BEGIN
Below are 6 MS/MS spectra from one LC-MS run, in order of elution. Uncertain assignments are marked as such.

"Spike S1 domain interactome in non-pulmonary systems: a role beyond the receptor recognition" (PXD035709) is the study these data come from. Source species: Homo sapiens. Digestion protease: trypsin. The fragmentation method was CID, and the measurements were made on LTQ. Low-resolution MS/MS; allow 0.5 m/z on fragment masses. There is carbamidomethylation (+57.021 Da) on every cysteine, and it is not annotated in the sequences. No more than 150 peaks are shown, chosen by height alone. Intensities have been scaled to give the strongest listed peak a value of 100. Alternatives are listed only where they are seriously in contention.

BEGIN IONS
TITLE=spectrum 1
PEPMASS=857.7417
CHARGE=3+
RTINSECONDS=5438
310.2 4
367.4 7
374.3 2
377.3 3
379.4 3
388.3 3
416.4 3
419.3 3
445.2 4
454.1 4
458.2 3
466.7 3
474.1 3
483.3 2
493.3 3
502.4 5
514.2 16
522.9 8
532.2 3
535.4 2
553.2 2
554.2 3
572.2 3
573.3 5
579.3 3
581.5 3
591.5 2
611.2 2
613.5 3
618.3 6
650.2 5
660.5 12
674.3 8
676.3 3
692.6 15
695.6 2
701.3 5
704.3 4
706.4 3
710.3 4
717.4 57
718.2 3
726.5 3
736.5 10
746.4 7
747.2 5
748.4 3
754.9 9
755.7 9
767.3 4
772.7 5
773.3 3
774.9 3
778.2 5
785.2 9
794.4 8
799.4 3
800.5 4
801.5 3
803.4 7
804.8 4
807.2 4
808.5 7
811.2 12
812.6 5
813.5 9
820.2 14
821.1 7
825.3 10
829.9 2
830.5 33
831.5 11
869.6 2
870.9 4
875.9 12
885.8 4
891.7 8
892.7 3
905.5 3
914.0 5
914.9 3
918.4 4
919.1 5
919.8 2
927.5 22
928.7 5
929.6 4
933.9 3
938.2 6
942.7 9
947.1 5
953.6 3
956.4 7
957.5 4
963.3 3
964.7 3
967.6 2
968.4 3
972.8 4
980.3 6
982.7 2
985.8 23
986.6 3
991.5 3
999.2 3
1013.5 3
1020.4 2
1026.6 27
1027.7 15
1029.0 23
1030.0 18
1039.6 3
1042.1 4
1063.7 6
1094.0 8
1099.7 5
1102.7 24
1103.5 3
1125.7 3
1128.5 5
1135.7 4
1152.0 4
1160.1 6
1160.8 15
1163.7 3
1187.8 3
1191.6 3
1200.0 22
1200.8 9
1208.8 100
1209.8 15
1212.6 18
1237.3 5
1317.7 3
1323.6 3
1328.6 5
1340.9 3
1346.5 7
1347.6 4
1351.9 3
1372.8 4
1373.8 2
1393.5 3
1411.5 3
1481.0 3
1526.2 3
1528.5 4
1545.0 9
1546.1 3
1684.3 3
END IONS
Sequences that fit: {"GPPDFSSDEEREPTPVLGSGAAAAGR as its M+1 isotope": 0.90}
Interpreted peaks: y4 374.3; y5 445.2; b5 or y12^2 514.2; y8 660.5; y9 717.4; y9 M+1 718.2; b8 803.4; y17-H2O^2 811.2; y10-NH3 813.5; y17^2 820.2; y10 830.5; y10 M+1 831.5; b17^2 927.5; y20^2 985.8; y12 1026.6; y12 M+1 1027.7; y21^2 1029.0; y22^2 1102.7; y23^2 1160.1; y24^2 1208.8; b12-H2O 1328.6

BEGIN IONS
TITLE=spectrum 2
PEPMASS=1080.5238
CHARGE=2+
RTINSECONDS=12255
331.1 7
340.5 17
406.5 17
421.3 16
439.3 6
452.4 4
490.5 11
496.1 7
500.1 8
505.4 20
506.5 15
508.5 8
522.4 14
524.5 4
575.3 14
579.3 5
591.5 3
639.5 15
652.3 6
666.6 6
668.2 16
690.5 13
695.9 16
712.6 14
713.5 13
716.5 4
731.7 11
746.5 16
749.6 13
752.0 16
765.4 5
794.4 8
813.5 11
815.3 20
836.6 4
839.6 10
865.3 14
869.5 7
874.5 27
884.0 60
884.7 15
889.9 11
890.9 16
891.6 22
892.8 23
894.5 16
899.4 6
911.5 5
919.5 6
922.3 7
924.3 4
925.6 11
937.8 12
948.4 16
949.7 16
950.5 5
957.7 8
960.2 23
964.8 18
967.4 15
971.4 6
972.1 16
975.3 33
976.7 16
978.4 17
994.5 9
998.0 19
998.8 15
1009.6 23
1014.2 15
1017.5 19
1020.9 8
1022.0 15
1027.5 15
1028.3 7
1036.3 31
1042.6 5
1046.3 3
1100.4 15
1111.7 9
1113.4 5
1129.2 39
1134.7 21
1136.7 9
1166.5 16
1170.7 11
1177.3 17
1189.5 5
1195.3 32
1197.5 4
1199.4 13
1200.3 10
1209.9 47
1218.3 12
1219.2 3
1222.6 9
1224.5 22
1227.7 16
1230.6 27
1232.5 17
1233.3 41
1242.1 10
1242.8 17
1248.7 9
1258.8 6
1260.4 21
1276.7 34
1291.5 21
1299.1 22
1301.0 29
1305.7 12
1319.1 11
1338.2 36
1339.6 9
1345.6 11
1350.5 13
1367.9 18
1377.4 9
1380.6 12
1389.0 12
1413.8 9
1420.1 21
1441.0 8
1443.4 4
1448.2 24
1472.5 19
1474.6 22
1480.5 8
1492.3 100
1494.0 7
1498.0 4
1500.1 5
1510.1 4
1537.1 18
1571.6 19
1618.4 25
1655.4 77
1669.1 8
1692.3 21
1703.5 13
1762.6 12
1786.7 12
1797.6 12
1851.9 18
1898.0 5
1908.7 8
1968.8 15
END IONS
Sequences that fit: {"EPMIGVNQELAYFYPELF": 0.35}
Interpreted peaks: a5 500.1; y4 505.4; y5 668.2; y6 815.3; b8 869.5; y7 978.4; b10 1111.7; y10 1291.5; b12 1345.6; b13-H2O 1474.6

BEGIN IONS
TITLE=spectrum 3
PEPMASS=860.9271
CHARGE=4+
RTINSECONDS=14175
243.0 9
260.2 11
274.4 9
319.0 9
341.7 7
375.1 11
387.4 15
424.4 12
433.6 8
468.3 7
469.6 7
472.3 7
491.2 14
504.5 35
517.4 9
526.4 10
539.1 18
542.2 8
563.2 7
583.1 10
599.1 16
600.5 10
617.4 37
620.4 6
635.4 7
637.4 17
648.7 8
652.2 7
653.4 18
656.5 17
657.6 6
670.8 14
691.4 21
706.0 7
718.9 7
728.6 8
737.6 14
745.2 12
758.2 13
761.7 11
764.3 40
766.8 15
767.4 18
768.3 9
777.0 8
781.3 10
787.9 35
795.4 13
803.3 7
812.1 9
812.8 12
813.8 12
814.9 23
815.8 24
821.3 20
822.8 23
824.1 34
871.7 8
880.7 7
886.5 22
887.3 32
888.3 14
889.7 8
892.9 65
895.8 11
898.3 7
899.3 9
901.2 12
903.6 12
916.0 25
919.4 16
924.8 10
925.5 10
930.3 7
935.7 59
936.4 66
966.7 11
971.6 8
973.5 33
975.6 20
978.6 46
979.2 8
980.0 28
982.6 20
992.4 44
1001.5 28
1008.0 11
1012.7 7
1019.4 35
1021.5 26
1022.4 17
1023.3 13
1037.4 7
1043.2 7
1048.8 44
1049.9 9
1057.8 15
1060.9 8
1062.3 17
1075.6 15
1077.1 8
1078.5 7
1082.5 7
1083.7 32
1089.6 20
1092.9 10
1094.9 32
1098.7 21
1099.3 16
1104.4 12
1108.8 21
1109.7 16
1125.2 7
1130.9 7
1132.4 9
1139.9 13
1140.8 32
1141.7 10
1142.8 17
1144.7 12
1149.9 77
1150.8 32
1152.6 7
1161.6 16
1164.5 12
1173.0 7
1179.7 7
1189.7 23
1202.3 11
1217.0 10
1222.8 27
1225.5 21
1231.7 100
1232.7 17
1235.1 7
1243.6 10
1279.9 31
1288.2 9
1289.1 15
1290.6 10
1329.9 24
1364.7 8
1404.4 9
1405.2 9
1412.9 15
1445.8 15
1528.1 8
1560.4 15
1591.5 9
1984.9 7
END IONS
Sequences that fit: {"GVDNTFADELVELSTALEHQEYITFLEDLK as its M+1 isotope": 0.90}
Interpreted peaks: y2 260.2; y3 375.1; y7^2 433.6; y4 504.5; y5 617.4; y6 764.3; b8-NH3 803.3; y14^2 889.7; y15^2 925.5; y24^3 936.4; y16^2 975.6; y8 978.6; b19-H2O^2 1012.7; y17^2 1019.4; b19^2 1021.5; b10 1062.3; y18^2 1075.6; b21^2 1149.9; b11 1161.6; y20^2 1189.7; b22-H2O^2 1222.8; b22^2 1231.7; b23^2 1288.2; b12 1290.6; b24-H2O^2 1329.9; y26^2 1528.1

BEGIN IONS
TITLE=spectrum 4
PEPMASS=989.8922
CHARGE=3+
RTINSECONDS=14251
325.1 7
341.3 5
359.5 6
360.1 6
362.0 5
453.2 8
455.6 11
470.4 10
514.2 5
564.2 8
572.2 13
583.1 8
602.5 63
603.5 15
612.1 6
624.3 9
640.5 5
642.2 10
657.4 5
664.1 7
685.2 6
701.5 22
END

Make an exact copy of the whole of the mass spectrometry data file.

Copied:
Below are 6 MS/MS spectra from one LC-MS run, in order of elution. Uncertain assignments are marked as such.

"Spike S1 domain interactome in non-pulmonary systems: a role beyond the receptor recognition" (PXD035709) is the study these data come from. Source species: Homo sapiens. Digestion protease: trypsin. The fragmentation method was CID, and the measurements were made on LTQ. Low-resolution MS/MS; allow 0.5 m/z on fragment masses. There is carbamidomethylation (+57.021 Da) on every cysteine, and it is not annotated in the sequences. No more than 150 peaks are shown, chosen by height alone. Intensities have been scaled to give the strongest listed peak a value of 100. Alternatives are listed only where they are seriously in contention.

BEGIN IONS
TITLE=spectrum 1
PEPMASS=857.7417
CHARGE=3+
RTINSECONDS=5438
310.2 4
367.4 7
374.3 2
377.3 3
379.4 3
388.3 3
416.4 3
419.3 3
445.2 4
454.1 4
458.2 3
466.7 3
474.1 3
483.3 2
493.3 3
502.4 5
514.2 16
522.9 8
532.2 3
535.4 2
553.2 2
554.2 3
572.2 3
573.3 5
579.3 3
581.5 3
591.5 2
611.2 2
613.5 3
618.3 6
650.2 5
660.5 12
674.3 8
676.3 3
692.6 15
695.6 2
701.3 5
704.3 4
706.4 3
710.3 4
717.4 57
718.2 3
726.5 3
736.5 10
746.4 7
747.2 5
748.4 3
754.9 9
755.7 9
767.3 4
772.7 5
773.3 3
774.9 3
778.2 5
785.2 9
794.4 8
799.4 3
800.5 4
801.5 3
803.4 7
804.8 4
807.2 4
808.5 7
811.2 12
812.6 5
813.5 9
820.2 14
821.1 7
825.3 10
829.9 2
830.5 33
831.5 11
869.6 2
870.9 4
875.9 12
885.8 4
891.7 8
892.7 3
905.5 3
914.0 5
914.9 3
918.4 4
919.1 5
919.8 2
927.5 22
928.7 5
929.6 4
933.9 3
938.2 6
942.7 9
947.1 5
953.6 3
956.4 7
957.5 4
963.3 3
964.7 3
967.6 2
968.4 3
972.8 4
980.3 6
982.7 2
985.8 23
986.6 3
991.5 3
999.2 3
1013.5 3
1020.4 2
1026.6 27
1027.7 15
1029.0 23
1030.0 18
1039.6 3
1042.1 4
1063.7 6
1094.0 8
1099.7 5
1102.7 24
1103.5 3
1125.7 3
1128.5 5
1135.7 4
1152.0 4
1160.1 6
1160.8 15
1163.7 3
1187.8 3
1191.6 3
1200.0 22
1200.8 9
1208.8 100
1209.8 15
1212.6 18
1237.3 5
1317.7 3
1323.6 3
1328.6 5
1340.9 3
1346.5 7
1347.6 4
1351.9 3
1372.8 4
1373.8 2
1393.5 3
1411.5 3
1481.0 3
1526.2 3
1528.5 4
1545.0 9
1546.1 3
1684.3 3
END IONS
Sequences that fit: {"GPPDFSSDEEREPTPVLGSGAAAAGR as its M+1 isotope": 0.90}
Interpreted peaks: y4 374.3; y5 445.2; b5 or y12^2 514.2; y8 660.5; y9 717.4; y9 M+1 718.2; b8 803.4; y17-H2O^2 811.2; y10-NH3 813.5; y17^2 820.2; y10 830.5; y10 M+1 831.5; b17^2 927.5; y20^2 985.8; y12 1026.6; y12 M+1 1027.7; y21^2 1029.0; y22^2 1102.7; y23^2 1160.1; y24^2 1208.8; b12-H2O 1328.6

BEGIN IONS
TITLE=spectrum 2
PEPMASS=1080.5238
CHARGE=2+
RTINSECONDS=12255
331.1 7
340.5 17
406.5 17
421.3 16
439.3 6
452.4 4
490.5 11
496.1 7
500.1 8
505.4 20
506.5 15
508.5 8
522.4 14
524.5 4
575.3 14
579.3 5
591.5 3
639.5 15
652.3 6
666.6 6
668.2 16
690.5 13
695.9 16
712.6 14
713.5 13
716.5 4
731.7 11
746.5 16
749.6 13
752.0 16
765.4 5
794.4 8
813.5 11
815.3 20
836.6 4
839.6 10
865.3 14
869.5 7
874.5 27
884.0 60
884.7 15
889.9 11
890.9 16
891.6 22
892.8 23
894.5 16
899.4 6
911.5 5
919.5 6
922.3 7
924.3 4
925.6 11
937.8 12
948.4 16
949.7 16
950.5 5
957.7 8
960.2 23
964.8 18
967.4 15
971.4 6
972.1 16
975.3 33
976.7 16
978.4 17
994.5 9
998.0 19
998.8 15
1009.6 23
1014.2 15
1017.5 19
1020.9 8
1022.0 15
1027.5 15
1028.3 7
1036.3 31
1042.6 5
1046.3 3
1100.4 15
1111.7 9
1113.4 5
1129.2 39
1134.7 21
1136.7 9
1166.5 16
1170.7 11
1177.3 17
1189.5 5
1195.3 32
1197.5 4
1199.4 13
1200.3 10
1209.9 47
1218.3 12
1219.2 3
1222.6 9
1224.5 22
1227.7 16
1230.6 27
1232.5 17
1233.3 41
1242.1 10
1242.8 17
1248.7 9
1258.8 6
1260.4 21
1276.7 34
1291.5 21
1299.1 22
1301.0 29
1305.7 12
1319.1 11
1338.2 36
1339.6 9
1345.6 11
1350.5 13
1367.9 18
1377.4 9
1380.6 12
1389.0 12
1413.8 9
1420.1 21
1441.0 8
1443.4 4
1448.2 24
1472.5 19
1474.6 22
1480.5 8
1492.3 100
1494.0 7
1498.0 4
1500.1 5
1510.1 4
1537.1 18
1571.6 19
1618.4 25
1655.4 77
1669.1 8
1692.3 21
1703.5 13
1762.6 12
1786.7 12
1797.6 12
1851.9 18
1898.0 5
1908.7 8
1968.8 15
END IONS
Sequences that fit: {"EPMIGVNQELAYFYPELF": 0.35}
Interpreted peaks: a5 500.1; y4 505.4; y5 668.2; y6 815.3; b8 869.5; y7 978.4; b10 1111.7; y10 1291.5; b12 1345.6; b13-H2O 1474.6

BEGIN IONS
TITLE=spectrum 3
PEPMASS=860.9271
CHARGE=4+
RTINSECONDS=14175
243.0 9
260.2 11
274.4 9
319.0 9
341.7 7
375.1 11
387.4 15
424.4 12
433.6 8
468.3 7
469.6 7
472.3 7
491.2 14
504.5 35
517.4 9
526.4 10
539.1 18
542.2 8
563.2 7
583.1 10
599.1 16
600.5 10
617.4 37
620.4 6
635.4 7
637.4 17
648.7 8
652.2 7
653.4 18
656.5 17
657.6 6
670.8 14
691.4 21
706.0 7
718.9 7
728.6 8
737.6 14
745.2 12
758.2 13
761.7 11
764.3 40
766.8 15
767.4 18
768.3 9
777.0 8
781.3 10
787.9 35
795.4 13
803.3 7
812.1 9
812.8 12
813.8 12
814.9 23
815.8 24
821.3 20
822.8 23
824.1 34
871.7 8
880.7 7
886.5 22
887.3 32
888.3 14
889.7 8
892.9 65
895.8 11
898.3 7
899.3 9
901.2 12
903.6 12
916.0 25
919.4 16
924.8 10
925.5 10
930.3 7
935.7 59
936.4 66
966.7 11
971.6 8
973.5 33
975.6 20
978.6 46
979.2 8
980.0 28
982.6 20
992.4 44
1001.5 28
1008.0 11
1012.7 7
1019.4 35
1021.5 26
1022.4 17
1023.3 13
1037.4 7
1043.2 7
1048.8 44
1049.9 9
1057.8 15
1060.9 8
1062.3 17
1075.6 15
1077.1 8
1078.5 7
1082.5 7
1083.7 32
1089.6 20
1092.9 10
1094.9 32
1098.7 21
1099.3 16
1104.4 12
1108.8 21
1109.7 16
1125.2 7
1130.9 7
1132.4 9
1139.9 13
1140.8 32
1141.7 10
1142.8 17
1144.7 12
1149.9 77
1150.8 32
1152.6 7
1161.6 16
1164.5 12
1173.0 7
1179.7 7
1189.7 23
1202.3 11
1217.0 10
1222.8 27
1225.5 21
1231.7 100
1232.7 17
1235.1 7
1243.6 10
1279.9 31
1288.2 9
1289.1 15
1290.6 10
1329.9 24
1364.7 8
1404.4 9
1405.2 9
1412.9 15
1445.8 15
1528.1 8
1560.4 15
1591.5 9
1984.9 7
END IONS
Sequences that fit: {"GVDNTFADELVELSTALEHQEYITFLEDLK as its M+1 isotope": 0.90}
Interpreted peaks: y2 260.2; y3 375.1; y7^2 433.6; y4 504.5; y5 617.4; y6 764.3; b8-NH3 803.3; y14^2 889.7; y15^2 925.5; y24^3 936.4; y16^2 975.6; y8 978.6; b19-H2O^2 1012.7; y17^2 1019.4; b19^2 1021.5; b10 1062.3; y18^2 1075.6; b21^2 1149.9; b11 1161.6; y20^2 1189.7; b22-H2O^2 1222.8; b22^2 1231.7; b23^2 1288.2; b12 1290.6; b24-H2O^2 1329.9; y26^2 1528.1

BEGIN IONS
TITLE=spectrum 4
PEPMASS=989.8922
CHARGE=3+
RTINSECONDS=14251
325.1 7
341.3 5
359.5 6
360.1 6
362.0 5
453.2 8
455.6 11
470.4 10
514.2 5
564.2 8
572.2 13
583.1 8
602.5 63
603.5 15
612.1 6
624.3 9
640.5 5
642.2 10
657.4 5
664.1 7
685.2 6
701.5 22